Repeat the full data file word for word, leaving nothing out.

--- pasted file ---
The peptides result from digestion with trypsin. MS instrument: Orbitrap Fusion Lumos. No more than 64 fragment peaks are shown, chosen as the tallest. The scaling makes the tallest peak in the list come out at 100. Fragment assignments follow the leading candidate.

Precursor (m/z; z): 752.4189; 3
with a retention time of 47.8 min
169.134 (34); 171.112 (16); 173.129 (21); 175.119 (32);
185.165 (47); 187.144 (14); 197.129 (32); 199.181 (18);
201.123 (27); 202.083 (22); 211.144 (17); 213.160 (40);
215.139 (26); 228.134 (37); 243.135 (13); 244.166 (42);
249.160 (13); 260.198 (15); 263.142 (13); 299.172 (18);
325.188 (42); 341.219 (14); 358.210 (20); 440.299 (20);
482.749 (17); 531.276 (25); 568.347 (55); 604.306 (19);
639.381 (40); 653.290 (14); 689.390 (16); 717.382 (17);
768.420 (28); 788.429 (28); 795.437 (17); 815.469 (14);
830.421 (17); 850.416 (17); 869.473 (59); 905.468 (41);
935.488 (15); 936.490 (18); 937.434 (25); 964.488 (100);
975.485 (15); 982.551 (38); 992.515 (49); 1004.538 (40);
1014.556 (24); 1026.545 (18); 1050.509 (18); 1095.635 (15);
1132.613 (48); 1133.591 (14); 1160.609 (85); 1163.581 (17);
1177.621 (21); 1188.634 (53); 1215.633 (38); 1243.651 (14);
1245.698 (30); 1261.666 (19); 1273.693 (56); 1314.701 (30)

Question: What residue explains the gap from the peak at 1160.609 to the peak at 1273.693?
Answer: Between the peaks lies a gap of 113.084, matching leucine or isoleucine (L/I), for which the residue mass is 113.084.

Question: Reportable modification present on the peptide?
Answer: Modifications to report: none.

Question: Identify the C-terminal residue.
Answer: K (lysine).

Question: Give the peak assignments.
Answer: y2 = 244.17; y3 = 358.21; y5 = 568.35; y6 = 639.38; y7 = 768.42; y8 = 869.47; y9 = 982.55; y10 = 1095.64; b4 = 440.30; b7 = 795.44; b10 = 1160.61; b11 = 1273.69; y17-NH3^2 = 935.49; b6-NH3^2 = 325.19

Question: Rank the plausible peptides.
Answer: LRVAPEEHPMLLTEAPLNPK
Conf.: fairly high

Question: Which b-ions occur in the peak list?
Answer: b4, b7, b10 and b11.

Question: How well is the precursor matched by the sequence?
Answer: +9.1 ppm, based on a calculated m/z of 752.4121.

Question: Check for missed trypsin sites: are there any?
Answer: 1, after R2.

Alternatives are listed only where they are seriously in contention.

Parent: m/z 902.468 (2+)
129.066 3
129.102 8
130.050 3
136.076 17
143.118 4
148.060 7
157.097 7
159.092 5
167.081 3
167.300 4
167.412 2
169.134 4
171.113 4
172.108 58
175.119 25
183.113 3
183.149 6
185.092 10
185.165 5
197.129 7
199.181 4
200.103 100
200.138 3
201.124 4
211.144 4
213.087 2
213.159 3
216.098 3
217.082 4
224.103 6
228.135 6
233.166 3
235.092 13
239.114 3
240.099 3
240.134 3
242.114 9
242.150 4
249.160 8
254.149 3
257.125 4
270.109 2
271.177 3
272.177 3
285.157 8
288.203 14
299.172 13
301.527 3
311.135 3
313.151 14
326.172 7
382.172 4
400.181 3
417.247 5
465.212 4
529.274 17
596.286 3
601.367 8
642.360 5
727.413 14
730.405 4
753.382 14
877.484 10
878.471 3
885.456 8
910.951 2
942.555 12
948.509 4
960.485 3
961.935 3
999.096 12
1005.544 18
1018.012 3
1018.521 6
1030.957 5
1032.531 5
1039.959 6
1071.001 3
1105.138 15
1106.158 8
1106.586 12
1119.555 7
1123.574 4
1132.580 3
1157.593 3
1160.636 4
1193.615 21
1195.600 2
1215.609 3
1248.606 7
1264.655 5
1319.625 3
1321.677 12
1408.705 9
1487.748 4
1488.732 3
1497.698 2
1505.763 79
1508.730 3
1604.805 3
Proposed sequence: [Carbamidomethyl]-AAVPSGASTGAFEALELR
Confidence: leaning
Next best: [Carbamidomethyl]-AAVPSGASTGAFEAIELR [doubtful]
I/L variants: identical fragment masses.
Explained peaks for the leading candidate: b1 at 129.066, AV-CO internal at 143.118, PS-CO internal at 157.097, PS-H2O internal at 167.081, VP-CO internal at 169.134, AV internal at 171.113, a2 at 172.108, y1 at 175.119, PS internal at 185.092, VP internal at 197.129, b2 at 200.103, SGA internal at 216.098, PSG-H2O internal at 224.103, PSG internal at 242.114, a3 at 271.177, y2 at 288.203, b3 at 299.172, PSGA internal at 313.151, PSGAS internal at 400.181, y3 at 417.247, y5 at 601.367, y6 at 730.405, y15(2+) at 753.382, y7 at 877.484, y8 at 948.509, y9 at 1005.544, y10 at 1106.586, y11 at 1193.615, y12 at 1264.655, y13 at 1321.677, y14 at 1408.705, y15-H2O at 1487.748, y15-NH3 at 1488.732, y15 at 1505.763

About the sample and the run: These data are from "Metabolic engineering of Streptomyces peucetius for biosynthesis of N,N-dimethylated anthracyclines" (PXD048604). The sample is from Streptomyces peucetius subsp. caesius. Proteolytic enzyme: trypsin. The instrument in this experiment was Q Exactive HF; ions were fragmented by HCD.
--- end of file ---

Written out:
The peptides result from digestion with trypsin. MS instrument: Orbitrap Fusion Lumos. No more than 64 fragment peaks are shown, chosen as the tallest. The scaling makes the tallest peak in the list come out at 100. Fragment assignments follow the leading candidate.

Precursor (m/z; z): 752.4189; 3
with a retention time of 47.8 min
169.134 (34); 171.112 (16); 173.129 (21); 175.119 (32);
185.165 (47); 187.144 (14); 197.129 (32); 199.181 (18);
201.123 (27); 202.083 (22); 211.144 (17); 213.160 (40);
215.139 (26); 228.134 (37); 243.135 (13); 244.166 (42);
249.160 (13); 260.198 (15); 263.142 (13); 299.172 (18);
325.188 (42); 341.219 (14); 358.210 (20); 440.299 (20);
482.749 (17); 531.276 (25); 568.347 (55); 604.306 (19);
639.381 (40); 653.290 (14); 689.390 (16); 717.382 (17);
768.420 (28); 788.429 (28); 795.437 (17); 815.469 (14);
830.421 (17); 850.416 (17); 869.473 (59); 905.468 (41);
935.488 (15); 936.490 (18); 937.434 (25); 964.488 (100);
975.485 (15); 982.551 (38); 992.515 (49); 1004.538 (40);
1014.556 (24); 1026.545 (18); 1050.509 (18); 1095.635 (15);
1132.613 (48); 1133.591 (14); 1160.609 (85); 1163.581 (17);
1177.621 (21); 1188.634 (53); 1215.633 (38); 1243.651 (14);
1245.698 (30); 1261.666 (19); 1273.693 (56); 1314.701 (30)

Question: What residue explains the gap from the peak at 1160.609 to the peak at 1273.693?
Answer: Between the peaks lies a gap of 113.084, matching leucine or isoleucine (L/I), for which the residue mass is 113.084.

Question: Reportable modification present on the peptide?
Answer: Modifications to report: none.

Question: Identify the C-terminal residue.
Answer: K (lysine).

Question: Give the peak assignments.
Answer: y2 = 244.17; y3 = 358.21; y5 = 568.35; y6 = 639.38; y7 = 768.42; y8 = 869.47; y9 = 982.55; y10 = 1095.64; b4 = 440.30; b7 = 795.44; b10 = 1160.61; b11 = 1273.69; y17-NH3^2 = 935.49; b6-NH3^2 = 325.19

Question: Rank the plausible peptides.
Answer: LRVAPEEHPMLLTEAPLNPK
Conf.: fairly high

Question: Which b-ions occur in the peak list?
Answer: b4, b7, b10 and b11.

Question: How well is the precursor matched by the sequence?
Answer: +9.1 ppm, based on a calculated m/z of 752.4121.

Question: Check for missed trypsin sites: are there any?
Answer: 1, after R2.

Alternatives are listed only where they are seriously in contention.

Parent: m/z 902.468 (2+)
129.066 3
129.102 8
130.050 3
136.076 17
143.118 4
148.060 7
157.097 7
159.092 5
167.081 3
167.300 4
167.412 2
169.134 4
171.113 4
172.108 58
175.119 25
183.113 3
183.149 6
185.092 10
185.165 5
197.129 7
199.181 4
200.103 100
200.138 3
201.124 4
211.144 4
213.087 2
213.159 3
216.098 3
217.082 4
224.103 6
228.135 6
233.166 3
235.092 13
239.114 3
240.099 3
240.134 3
242.114 9
242.150 4
249.160 8
254.149 3
257.125 4
270.109 2
271.177 3
272.177 3
285.157 8
288.203 14
299.172 13
301.527 3
311.135 3
313.151 14
326.172 7
382.172 4
400.181 3
417.247 5
465.212 4
529.274 17
596.286 3
601.367 8
642.360 5
727.413 14
730.405 4
753.382 14
877.484 10
878.471 3
885.456 8
910.951 2
942.555 12
948.509 4
960.485 3
961.935 3
999.096 12
1005.544 18
1018.012 3
1018.521 6
1030.957 5
1032.531 5
1039.959 6
1071.001 3
1105.138 15
1106.158 8
1106.586 12
1119.555 7
1123.574 4
1132.580 3
1157.593 3
1160.636 4
1193.615 21
1195.600 2
1215.609 3
1248.606 7
1264.655 5
1319.625 3
1321.677 12
1408.705 9
1487.748 4
1488.732 3
1497.698 2
1505.763 79
1508.730 3
1604.805 3
Proposed sequence: [Carbamidomethyl]-AAVPSGASTGAFEALELR
Confidence: leaning
Next best: [Carbamidomethyl]-AAVPSGASTGAFEAIELR [doubtful]
I/L variants: identical fragment masses.
Explained peaks for the leading candidate: b1 at 129.066, AV-CO internal at 143.118, PS-CO internal at 157.097, PS-H2O internal at 167.081, VP-CO internal at 169.134, AV internal at 171.113, a2 at 172.108, y1 at 175.119, PS internal at 185.092, VP internal at 197.129, b2 at 200.103, SGA internal at 216.098, PSG-H2O internal at 224.103, PSG internal at 242.114, a3 at 271.177, y2 at 288.203, b3 at 299.172, PSGA internal at 313.151, PSGAS internal at 400.181, y3 at 417.247, y5 at 601.367, y6 at 730.405, y15(2+) at 753.382, y7 at 877.484, y8 at 948.509, y9 at 1005.544, y10 at 1106.586, y11 at 1193.615, y12 at 1264.655, y13 at 1321.677, y14 at 1408.705, y15-H2O at 1487.748, y15-NH3 at 1488.732, y15 at 1505.763

About the sample and the run: These data are from "Metabolic engineering of Streptomyces peucetius for biosynthesis of N,N-dimethylated anthracyclines" (PXD048604). The sample is from Streptomyces peucetius subsp. caesius. Proteolytic enzyme: trypsin. The instrument in this experiment was Q Exactive HF; ions were fragmented by HCD.